Casting a light on lumpectomy

Laurel Soot, M.D.
Regional clinical director of breast health, Providence Cancer Center

Scott Prahl, Ph.D., and Amanda Dayton
Oregon Medical Laser Center

As many as 350,000 lumpectomies are performed in the United States each year, and about 30 percent require additional surgery due to positive margins. Many of these lesions are non-palpable, which makes surgical treatment challenging.

The Ruth J. Spear Breast Center, part of Providence Cancer Center, is developing practical devices to help locate and remove these lesions.

During lumpectomy, non-palpable lesions are found using a Kopans wire, which uses ultrasound or radiographic guidance. We have modified the standard wire to include an optical fiber. Our wire is connected to a red light source in the operating room. When inserted, the tip of the fiber illuminates the tissue, helping to locate the lesion. The light also provides a guide for resection.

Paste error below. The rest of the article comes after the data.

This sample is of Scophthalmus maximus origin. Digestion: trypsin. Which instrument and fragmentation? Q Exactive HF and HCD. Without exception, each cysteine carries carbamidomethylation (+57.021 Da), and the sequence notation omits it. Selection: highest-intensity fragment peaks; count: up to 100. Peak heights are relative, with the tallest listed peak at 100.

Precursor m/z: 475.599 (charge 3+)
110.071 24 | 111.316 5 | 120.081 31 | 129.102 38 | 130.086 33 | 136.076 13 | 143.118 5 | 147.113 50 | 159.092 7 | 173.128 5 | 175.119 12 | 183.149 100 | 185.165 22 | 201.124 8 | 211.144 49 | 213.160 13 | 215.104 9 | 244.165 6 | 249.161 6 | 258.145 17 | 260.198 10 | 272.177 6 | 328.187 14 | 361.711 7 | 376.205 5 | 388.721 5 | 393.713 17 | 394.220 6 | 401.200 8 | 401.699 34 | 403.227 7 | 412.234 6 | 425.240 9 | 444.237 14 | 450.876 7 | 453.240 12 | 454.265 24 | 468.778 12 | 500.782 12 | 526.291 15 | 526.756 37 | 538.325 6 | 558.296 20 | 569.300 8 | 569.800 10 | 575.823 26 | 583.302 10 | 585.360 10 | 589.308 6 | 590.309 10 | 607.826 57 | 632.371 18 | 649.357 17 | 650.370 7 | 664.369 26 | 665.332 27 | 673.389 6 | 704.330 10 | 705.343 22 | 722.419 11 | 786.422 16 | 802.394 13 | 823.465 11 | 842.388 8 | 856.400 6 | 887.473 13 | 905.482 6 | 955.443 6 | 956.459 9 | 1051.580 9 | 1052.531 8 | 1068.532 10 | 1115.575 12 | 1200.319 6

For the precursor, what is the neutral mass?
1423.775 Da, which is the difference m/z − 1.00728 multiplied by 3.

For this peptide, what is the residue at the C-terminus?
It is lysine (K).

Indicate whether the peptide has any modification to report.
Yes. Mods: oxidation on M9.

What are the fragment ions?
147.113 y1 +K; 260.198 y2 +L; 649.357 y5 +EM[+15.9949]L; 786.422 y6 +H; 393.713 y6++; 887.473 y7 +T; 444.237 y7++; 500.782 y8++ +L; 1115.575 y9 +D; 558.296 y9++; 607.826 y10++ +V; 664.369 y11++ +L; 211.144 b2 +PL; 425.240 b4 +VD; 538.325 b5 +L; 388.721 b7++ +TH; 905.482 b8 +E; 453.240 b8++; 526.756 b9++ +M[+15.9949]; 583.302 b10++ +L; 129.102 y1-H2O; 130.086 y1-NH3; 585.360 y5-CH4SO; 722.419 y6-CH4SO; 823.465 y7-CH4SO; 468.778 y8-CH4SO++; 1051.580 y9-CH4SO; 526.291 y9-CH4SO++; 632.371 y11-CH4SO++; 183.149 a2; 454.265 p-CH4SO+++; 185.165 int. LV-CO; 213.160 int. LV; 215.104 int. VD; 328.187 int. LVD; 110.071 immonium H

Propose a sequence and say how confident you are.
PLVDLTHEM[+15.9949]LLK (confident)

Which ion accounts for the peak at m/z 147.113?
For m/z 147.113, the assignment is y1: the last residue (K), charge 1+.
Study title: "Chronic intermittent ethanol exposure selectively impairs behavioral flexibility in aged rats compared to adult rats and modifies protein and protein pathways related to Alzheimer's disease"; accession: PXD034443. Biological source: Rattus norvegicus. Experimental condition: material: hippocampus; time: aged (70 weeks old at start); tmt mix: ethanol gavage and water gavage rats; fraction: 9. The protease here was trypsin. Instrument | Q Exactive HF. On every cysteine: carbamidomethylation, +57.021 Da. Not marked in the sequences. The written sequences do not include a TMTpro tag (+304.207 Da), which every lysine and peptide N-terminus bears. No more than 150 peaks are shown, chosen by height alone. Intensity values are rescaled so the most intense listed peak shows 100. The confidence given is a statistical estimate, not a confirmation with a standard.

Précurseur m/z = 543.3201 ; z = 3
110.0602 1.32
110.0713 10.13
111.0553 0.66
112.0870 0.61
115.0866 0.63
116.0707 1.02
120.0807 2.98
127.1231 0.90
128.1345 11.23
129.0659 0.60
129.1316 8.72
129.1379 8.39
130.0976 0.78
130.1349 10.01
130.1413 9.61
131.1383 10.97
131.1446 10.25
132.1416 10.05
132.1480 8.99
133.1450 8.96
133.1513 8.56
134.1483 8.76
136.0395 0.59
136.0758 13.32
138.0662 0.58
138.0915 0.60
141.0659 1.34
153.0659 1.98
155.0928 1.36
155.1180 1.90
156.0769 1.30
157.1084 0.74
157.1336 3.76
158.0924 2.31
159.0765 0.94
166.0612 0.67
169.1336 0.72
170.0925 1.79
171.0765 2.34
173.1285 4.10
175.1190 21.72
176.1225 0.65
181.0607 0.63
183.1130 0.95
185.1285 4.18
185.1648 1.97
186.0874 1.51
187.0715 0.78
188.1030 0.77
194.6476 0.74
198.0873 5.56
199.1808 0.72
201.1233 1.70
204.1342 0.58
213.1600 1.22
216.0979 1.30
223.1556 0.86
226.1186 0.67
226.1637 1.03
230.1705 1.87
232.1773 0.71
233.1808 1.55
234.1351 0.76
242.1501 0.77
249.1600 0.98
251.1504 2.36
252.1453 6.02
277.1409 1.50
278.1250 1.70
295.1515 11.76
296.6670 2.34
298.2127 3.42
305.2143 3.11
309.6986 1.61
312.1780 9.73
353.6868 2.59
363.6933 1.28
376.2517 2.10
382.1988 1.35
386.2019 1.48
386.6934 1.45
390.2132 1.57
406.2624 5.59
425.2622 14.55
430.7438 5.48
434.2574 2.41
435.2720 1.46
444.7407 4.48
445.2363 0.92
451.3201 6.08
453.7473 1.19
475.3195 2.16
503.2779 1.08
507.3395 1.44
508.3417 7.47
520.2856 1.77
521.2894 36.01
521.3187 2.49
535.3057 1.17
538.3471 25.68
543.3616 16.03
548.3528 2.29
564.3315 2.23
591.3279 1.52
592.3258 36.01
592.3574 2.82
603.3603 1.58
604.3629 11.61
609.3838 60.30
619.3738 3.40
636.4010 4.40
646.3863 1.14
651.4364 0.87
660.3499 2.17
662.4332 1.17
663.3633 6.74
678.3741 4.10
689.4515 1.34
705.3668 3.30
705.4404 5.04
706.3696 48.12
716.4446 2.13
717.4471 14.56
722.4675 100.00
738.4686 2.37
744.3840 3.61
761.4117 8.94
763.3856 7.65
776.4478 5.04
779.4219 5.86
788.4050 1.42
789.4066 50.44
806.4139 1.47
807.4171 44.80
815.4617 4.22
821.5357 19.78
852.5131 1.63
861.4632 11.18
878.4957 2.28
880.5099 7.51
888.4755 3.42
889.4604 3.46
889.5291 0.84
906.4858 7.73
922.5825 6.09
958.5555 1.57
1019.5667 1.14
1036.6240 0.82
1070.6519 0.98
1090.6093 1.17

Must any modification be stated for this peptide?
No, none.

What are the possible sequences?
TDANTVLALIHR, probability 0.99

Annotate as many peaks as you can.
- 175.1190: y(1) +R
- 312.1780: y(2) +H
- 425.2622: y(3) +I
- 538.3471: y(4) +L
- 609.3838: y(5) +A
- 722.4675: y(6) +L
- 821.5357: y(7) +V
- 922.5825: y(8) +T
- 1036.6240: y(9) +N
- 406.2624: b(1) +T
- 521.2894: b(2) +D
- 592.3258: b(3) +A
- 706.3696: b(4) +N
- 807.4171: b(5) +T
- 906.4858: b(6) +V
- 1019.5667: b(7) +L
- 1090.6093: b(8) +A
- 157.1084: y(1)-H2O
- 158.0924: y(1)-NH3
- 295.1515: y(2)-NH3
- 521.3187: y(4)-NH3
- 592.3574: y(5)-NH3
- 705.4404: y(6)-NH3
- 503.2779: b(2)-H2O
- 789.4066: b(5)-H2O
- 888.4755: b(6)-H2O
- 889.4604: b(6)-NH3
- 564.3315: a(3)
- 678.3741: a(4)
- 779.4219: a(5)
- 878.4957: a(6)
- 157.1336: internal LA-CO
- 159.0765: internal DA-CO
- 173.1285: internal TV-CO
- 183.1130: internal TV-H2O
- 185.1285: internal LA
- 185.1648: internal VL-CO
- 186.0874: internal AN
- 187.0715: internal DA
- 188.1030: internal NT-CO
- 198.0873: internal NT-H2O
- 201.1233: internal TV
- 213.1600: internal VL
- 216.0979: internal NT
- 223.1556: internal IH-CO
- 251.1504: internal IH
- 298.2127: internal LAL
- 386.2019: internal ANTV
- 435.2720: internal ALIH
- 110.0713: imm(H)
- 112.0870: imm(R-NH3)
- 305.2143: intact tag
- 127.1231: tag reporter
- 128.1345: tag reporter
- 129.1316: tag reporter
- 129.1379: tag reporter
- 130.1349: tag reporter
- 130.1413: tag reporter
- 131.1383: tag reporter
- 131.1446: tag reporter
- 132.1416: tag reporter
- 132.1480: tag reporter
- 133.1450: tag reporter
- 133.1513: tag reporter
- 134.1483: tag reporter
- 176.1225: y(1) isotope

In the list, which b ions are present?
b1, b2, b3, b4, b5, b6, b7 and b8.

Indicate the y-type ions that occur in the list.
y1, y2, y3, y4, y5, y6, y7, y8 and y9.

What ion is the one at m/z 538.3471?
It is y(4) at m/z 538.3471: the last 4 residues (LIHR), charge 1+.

We completed a small, hospital-approved study to test our device. In the study, all patients were treated with standard wire localization, except the tissue was illuminated during surgery. In each patient, the glow ball surrounding the lesion was visible, and it helped in locating and removing tumors in the eight patients treated. Seven of the eight patients had negative margins.

A larger prospective study is planned to evaluate margin status of wire-guided versus light-guided procedures.

 The potential patient benefits are:
• Less tissue damage because the lesion is easier to find
• Fewer procedures (30 percent of lumpectomies result in positive margins)
• Better cosmetic outcome
• The option of partial breast irradiation due to more spherical cavities

With further evaluation, the optical wire has the potential to replace the wire used in roughly 100,000 lumpectomies each year.